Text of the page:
As I was journaling on vacation two weeks ago, I was thinking about the church, and was tossing around the various facets of it that I've experienced. Growing up in the Pentecostal movement, I've seen the groups obsessed with manifestations of the spirit, I've seen the heavy-hitting offerings promising financial prosperity to those who could give the most (and who ironically probably already had the most to give), I've seen pro-gay and anti-gay, pro-life and pro-choice, and now pro-Trump and anti-Trump.
The church is a funny thing because while as a follower of Jesus I am a part of it, it can often be like a family that I'm embarrassed of. It's got that loud and inappropriate uncle who is not-so-slightly racist, that miserly aunt who is obsessed with what everyone makes and who can afford what, that rebellious cousin that's out there exploring and ignoring the lessons of the generations that came before them, and a whole host of other characters.
I began to think about the ministry of Jesus while he was on earth, where he spent his time, with whom he spoke, what he said, etc. I had begun to wonder what Jesus would think of the church in America should he encounter her. I think he would be fairly surprised by what he saw... and not like a pleasant surprised.
The American church today has invested enormous amounts of money and energy trying to fight what it perceives as the corroding of America's moral center. The result of this is a church that's insular, priding itself on the differences between it and the people around it, and struggling with credibility as scandal after scandal rocks its ranks with the very issues it fights against. The moral high ground is an incredibly difficult line to walk, not only because of what it demands in terms of perfection, but what it demands in terms of love.
The enormous energy required in attempting to maintain that position has siphoned away money, energy, and investment from the true mission of the church, which is to be the agent to bring about God's new kingdom into the world. This kingdom has very different rules about money, power, and righteousness. The problem with the American church is that her rules in those areas too often mimic those of the world around her.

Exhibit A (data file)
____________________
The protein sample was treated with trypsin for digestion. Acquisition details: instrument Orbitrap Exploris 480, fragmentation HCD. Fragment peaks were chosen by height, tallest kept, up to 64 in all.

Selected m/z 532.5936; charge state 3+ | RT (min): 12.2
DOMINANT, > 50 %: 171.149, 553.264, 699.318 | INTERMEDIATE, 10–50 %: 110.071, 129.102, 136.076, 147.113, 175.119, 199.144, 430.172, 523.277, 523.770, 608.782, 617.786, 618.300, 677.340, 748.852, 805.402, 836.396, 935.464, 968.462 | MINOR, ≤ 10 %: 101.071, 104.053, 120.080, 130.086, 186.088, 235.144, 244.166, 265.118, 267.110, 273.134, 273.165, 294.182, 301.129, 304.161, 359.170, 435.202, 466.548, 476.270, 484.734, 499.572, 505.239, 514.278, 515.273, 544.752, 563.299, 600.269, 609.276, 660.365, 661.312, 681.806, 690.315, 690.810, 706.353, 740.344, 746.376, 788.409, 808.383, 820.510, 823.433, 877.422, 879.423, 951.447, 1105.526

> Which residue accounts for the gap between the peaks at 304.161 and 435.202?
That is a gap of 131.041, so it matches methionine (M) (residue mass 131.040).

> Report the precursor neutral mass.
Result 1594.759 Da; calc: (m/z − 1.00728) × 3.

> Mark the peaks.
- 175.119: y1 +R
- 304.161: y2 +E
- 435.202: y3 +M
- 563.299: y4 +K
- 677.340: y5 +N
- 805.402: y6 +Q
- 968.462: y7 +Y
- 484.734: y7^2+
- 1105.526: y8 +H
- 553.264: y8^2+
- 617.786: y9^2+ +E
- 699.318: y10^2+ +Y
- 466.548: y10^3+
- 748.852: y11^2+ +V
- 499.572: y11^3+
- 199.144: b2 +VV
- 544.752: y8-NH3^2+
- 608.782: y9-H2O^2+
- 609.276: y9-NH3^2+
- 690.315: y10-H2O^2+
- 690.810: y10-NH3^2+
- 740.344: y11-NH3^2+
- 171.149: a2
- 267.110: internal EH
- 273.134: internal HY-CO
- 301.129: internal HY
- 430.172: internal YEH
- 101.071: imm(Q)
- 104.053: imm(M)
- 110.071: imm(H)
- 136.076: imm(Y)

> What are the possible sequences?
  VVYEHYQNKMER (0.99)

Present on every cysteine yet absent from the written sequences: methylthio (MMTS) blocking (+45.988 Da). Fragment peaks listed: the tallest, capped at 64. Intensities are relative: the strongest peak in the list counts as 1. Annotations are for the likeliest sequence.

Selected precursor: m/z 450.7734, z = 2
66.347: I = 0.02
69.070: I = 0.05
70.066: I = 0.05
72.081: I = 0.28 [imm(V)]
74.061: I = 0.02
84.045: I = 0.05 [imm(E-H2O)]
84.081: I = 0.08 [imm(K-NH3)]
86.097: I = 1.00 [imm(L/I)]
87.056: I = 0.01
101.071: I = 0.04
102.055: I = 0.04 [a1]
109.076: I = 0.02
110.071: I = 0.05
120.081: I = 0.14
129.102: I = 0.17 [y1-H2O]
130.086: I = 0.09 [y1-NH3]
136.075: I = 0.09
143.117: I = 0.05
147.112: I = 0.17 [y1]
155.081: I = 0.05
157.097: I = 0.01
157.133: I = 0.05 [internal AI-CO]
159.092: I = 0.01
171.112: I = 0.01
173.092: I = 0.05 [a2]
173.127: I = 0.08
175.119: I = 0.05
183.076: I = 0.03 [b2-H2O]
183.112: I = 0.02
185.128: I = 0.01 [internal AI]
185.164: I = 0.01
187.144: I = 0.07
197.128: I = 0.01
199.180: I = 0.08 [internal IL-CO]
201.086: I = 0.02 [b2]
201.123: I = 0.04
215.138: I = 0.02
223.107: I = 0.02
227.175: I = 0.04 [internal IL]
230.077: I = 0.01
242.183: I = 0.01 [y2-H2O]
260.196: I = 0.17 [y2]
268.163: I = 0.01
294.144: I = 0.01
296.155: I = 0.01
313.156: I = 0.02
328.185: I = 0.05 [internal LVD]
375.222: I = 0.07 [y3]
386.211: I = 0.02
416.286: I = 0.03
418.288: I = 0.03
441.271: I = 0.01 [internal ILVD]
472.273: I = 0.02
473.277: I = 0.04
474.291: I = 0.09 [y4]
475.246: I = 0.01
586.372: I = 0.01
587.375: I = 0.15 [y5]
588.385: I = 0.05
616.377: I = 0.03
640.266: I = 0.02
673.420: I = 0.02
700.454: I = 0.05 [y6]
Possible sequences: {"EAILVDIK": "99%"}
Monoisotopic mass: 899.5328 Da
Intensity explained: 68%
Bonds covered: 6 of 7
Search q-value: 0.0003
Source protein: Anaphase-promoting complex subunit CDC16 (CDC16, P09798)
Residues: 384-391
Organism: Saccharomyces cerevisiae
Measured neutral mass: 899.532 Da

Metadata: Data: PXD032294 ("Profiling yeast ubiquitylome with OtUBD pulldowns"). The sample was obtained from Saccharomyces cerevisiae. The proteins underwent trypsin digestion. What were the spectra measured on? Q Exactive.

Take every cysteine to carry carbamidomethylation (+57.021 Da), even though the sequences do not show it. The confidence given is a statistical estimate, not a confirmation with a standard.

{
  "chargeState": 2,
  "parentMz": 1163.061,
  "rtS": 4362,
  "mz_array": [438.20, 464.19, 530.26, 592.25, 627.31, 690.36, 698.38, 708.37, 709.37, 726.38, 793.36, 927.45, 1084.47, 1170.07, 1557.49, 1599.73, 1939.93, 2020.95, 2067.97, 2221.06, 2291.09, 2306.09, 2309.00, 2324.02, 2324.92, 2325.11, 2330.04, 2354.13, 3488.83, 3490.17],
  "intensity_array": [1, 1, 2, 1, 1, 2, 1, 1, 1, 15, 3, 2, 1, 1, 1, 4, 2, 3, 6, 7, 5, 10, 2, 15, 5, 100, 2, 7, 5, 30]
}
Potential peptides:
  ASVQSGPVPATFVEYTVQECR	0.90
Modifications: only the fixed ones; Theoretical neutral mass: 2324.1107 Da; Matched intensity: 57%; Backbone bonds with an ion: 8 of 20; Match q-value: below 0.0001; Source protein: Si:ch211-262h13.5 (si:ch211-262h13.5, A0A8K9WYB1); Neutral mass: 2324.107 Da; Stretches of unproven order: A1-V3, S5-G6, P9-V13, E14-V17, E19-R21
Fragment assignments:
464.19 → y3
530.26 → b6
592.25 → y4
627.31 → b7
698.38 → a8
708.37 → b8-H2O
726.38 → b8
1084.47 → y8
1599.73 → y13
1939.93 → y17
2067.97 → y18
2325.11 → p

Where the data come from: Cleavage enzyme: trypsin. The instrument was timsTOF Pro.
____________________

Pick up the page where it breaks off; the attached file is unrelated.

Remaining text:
I tried to think about what the most startling difference he would find between what he had intended and what he got, and here is my current hypothesis.
The church in America believes it exists to fight immorality, whereas Jesus created it to fight injustice.
Jesus and Justice
During the sermon on the mount, Jesus begins with the Beatitudes, a series of blessings which are targeted towards matters of social justice. Here he begins to lay out the framework for the new set of rules for his kingdom.
God blesses those who are poor and realize their need for him for the Kingdom of Heaven is theirs.
God blesses those who mourn, for they will be comforted.
God blesses those who are humble, for they will inherit the whole earth.
God blesses those who hunger and thirst for justice, for they will be satisfied.
God blesses those who are merciful, for they will be shown mercy.
God blesses those whose hearts are pure, for they will see God.
God blesses those who work for peace, for they will be called the children of God.
God blesses those who are persecuted for doing right, for the Kingdom of Heaven is theirs.
What's even more startling about Jesus' ministry, is that the group that he most heavily criticizes are the religious leaders of his time. He continually chastises them for their emphasis on following the letter of the law to the detriment of their focus on the needs of those disadvantaged.
What sorrow awaits you teachers of religious law and you Pharisees. Hypocrites! For you are careful to tithe even the tiniest income from your herb gardens, but you ignore the more important aspects of the law—justice, mercy, and faith. You should tithe, yes, but do not neglect the more important things.
He doesn't tell them to not ignore the other things, but to not ignore the more important things. Jesus wants our focus and energy on issues that are important to him: justice, mercy, and faith.
Justice and Salvation
Our acts of social justice are a part of our salvation. They are the expressions of a new kingdom, with new values, where the first are last and the last are the most important.
Meanwhile, Zacchaeus stood before the Lord and said, “I will give half my wealth to the poor, Lord, and if I have cheated people on their taxes, I will give them back four times as much!”
Jesus responded, “Salvation has come to this home today, for this man has shown himself to be a true son of Abraham. For the Son of Man[a] came to seek and save those who are lost.”
Zacchaeus is inspired to correct an injustice he himself has perpetrated, and on top of that to give of his abundance to those that are in need.
In another example, it's not the man's lack of sins that Jesus focuses on, but rather his accumulation of wealth for himself that hinders him from salvation.
“I’ve obeyed all these commandments,” the young man replied. “What else must I do?”
Jesus told him, “If you want to be perfect, go and sell all your possessions and give the money to the poor, and you will have treasure in heaven. Then come, follow me.”